Excuse me, I’d like to make a toast. I’m usually not one for formalities, but I’d like to welcome the class of 2015 to Ann Arbor.

Congratulations freshmen, you should feel fantastic about yourselves right now. No, but really, you nailed the ACT. You managed to remain in the top 15 percent of your class and coasted through senior year. Just a few months ago you received your Michigan-embossed acceptance letter. It was a silver platter, a metaphorical promissory note guaranteeing a bright socioeconomic future.

Enough with the pleasantries. You’re here now, and you’d like to know what it’s really like inside this place. If you ask that question the way your overzealous parents will during fall break, the answers will come easily. Yes, the cafeterias aren’t horrible. Yes, the weather is bearable. And yes, your fraternity’s beer olympics are highly competitive, and of course, you won. Just kidding. Underage drinking is illegal and immoral.

So here it is. Throw out any information your cheesy tour guide told you. We’d be kidding ourselves if we explained college in terms of green grass, pretty buildings and prestige. I’m not trying to insult anyone, but think about it — there are pretty buildings, unique restaurants and green grass in every college town. The one you chose to inhabit isn’t special. If you’re wondering what it’s like to be a college student, my suggestion is to do yourself this favor: Forget the reason why you chose to come to the University, forget rankings and forget showboating your acceptance letter. Let your father hang the letter in his office. Don’t worry, he’ll keep it safe. You have no use for it right now.

I know if I were reading this last year, I’d have a few four-letter words in mind. I’ve single-handedly diminished all you’ve strived for. Believe me, I know you were an all-star in high school. Yet, today you’re here, and here is an odd sanctuary in this country. College is a place where people think too hard. They think beyond sense and sometimes beyond their personal achievements.

Thinking beyond yourself — your achievements and views — is, I believe, the most valuable lesson I learned last year. It starts when you consider this: Your thoughts, your very existence and the world have all been shaped through the experiences you’ve had prior to stepping foot on campus. It’s a simple idea, and yet so often it’s out of reach. The way you think may not be correct (it probably isn’t.) It can and will change. Other people think differently, whether they come from across the world or down the street. Maybe they’re right.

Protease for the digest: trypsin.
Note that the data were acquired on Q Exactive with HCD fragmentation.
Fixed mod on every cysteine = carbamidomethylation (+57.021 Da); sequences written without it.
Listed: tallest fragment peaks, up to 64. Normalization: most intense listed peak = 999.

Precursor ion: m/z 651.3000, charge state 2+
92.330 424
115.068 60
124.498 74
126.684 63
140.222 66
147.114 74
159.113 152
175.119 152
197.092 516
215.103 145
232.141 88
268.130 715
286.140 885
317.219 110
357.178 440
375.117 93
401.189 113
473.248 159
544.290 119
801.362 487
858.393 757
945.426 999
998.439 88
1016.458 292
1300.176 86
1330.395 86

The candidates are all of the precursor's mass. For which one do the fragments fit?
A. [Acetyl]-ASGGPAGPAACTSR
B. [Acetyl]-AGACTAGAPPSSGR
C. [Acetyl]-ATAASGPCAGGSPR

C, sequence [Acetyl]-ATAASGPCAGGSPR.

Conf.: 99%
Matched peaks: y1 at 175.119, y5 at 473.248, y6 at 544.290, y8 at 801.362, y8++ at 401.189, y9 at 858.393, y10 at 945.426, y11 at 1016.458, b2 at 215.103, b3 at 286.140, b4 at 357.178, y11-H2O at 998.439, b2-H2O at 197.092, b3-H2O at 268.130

If you get on board with this idea, you feel your core challenged on a deeper level than you’ve experienced before. This year, you may expect that in your fall political science lecture you’ll affirm why your political views are correct. After your midterm you’ll find problems not with your views but with our whole political system.

It begins to spread. Your new friends are “those people.” They begin to seem not so horrible after all. Maybe you won’t burn them at the stake. Maybe you’ll date one of them and not tell mom and dad. You might adopt the view your father has told you to ignore 1,000 times. You’ll explore and probably accept new political, religious and social ideas. Then you’ll realize views are everything but concrete, and you’ll change them once again.

You might look at people different from you and take something from their beliefs. You’ll be humbled a bit. I was, and I still am. This way of questioning everything around you won’t make you sure; it will make you radically unsure, at least temporarily. Yet, knowledge is not confirmation. Knowledge by its roots is new, and if you want to gain more insight, you must go beyond what you already know. And what do you know better than yourself?

So freshmen (I hope you’re still with me), give this philosophy a try— it would be hard anywhere else without dorms and libraries with millions of books at your disposal.

This difference will open your mind. Then you’ll know what being a student at the University can be like. Get ready. If it happens, many things you thought were important won’t be anymore — and you won’t care. You probably won’t realize it. It may be your greatest accomplishment.

Anyway, that’s what I think of Michigan right now. You might disagree in a few months, and so might I.

Eaghan Davis can be reached at daviseas@umich.edu.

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